Georgia farmers who delay picking their cotton could lose money by sacrificing the crop's quality, say University of Georgia cotton experts.
Many of the state's farmers grow both cotton and peanuts, which mature at about the same time. They harvest peanuts throughout September and October and pick cotton from mid-September into December.
Handling both harvests at the same time can strain farmers' resources. The peanut harvest coincides with the time they apply chemicals to remove the cotton plants' foliage and stop growth.
"Right now, most farmers don't have the luxury of handling the majority of peanut and cotton harvest at the same time," said Don Shurley, an economist with the UGA College of Agriculture and Environmental Sciences. "Most farmers leave the cotton to get in the peanuts."
Getting Bad Grades
Shurley and Craig Bednarz, a CAES assistant professor of cotton physiology, began a study three years ago to find out how much growers lose by postponing cotton defoliation and harvest.
The cotton plant opens its bolls, the part that produces the lint, for about six weeks. Soon after, Bednarz said, the quality and potential yields decline. The bolls don't all open at once. Some will be open and subject to decline, while others continue to develop.
When quality declines, cotton mills lower the price they pay the farmer. In some cases, they even refuse to buy some of the cotton. The mills want high-quality cotton that can more easily be processed into yarn.
Last year, deductions due to poor quality cost state growers $40 million, Shurley said. The 1999 crop was worth about $440 million, according to the Georgia Agricultural Statistics Service.
Timing Versus Quality
"The main reason we're doing this research is that the fiber properties in the state aren't as good as some mid-South cotton," Bednarz said. "Harvest timing has something to do with this."
"We got peanuts to pick, and we got cotton to pick," said Roy Roberts, an Ocilla, Ga., farmer. Because of limited manpower and time, Roberts will usually opt to pick his peanuts first and delay his cotton harvest.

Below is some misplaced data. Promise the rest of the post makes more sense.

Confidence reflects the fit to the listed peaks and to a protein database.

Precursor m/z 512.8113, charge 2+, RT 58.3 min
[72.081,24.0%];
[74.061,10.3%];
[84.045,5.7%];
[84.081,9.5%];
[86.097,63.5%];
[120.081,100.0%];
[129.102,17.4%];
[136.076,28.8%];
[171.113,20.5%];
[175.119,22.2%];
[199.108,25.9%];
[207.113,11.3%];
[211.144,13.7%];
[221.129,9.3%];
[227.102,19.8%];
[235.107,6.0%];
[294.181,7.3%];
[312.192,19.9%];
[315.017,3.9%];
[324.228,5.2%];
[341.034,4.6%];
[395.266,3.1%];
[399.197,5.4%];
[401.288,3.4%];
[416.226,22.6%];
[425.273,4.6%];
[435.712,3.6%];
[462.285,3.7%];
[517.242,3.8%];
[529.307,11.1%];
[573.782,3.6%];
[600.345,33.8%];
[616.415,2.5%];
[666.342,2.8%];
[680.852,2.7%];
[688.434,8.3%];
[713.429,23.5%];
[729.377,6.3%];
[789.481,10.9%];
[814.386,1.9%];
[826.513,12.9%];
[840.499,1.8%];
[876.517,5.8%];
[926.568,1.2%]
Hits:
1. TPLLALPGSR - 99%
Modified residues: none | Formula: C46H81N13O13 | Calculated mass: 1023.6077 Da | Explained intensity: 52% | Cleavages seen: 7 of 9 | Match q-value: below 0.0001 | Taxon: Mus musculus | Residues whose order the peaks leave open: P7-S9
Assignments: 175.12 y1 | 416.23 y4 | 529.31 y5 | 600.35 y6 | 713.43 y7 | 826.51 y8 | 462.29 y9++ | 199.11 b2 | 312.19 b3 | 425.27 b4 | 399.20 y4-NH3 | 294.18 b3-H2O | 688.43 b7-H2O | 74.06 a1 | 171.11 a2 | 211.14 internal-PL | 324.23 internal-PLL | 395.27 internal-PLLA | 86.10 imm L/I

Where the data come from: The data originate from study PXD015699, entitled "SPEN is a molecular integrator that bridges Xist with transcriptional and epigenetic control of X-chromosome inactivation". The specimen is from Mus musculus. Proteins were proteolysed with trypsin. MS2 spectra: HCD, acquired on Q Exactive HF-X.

But Roberts, who also manages a gin, has seen cotton quality decline over the years. He worries about the state's position as a leading producer.
"I'd like to see us do a better job on staggering out the peanut and cotton planting, going back to having a good reputation for producing a good quality crop," he said. He pointed to the need for a timely harvest and a uniform crop.
Bednarz said the research could help farmers find a more profitable balance between cotton and peanuts for harvest resources, such as labor, equipment and chemical applications.
At the Coastal Plain Experiment Station in Tifton, Ga., Bednarz scheduled harvest at 13 stages of crop maturity.
He began harvest-aid applications when 10 percent of the bolls were open and continued every week for 13 weeks. Each plot was mechanically harvested following defoliation.
By adjusting income to compensate for losses to grade deductions, the 1999 economic analysis shows the per-acre dollar value increased from week 1 to week 6. It peaked at $684 per acre.
Research in 1998 showed the best time to defoliate cotton was when the crop had 60 percent open bolls. In 1999, the profit peaked at about 70 percent open bolls.
Bednarz said the research results are still early. The weather changes and affects cotton differently from year to year, he said. So multiple-season data will be needed before they can set a stable guideline for farmers.
(Brad Haire is the former news editor with the University of Georgia College of Agricultural and Environmental Sciences.)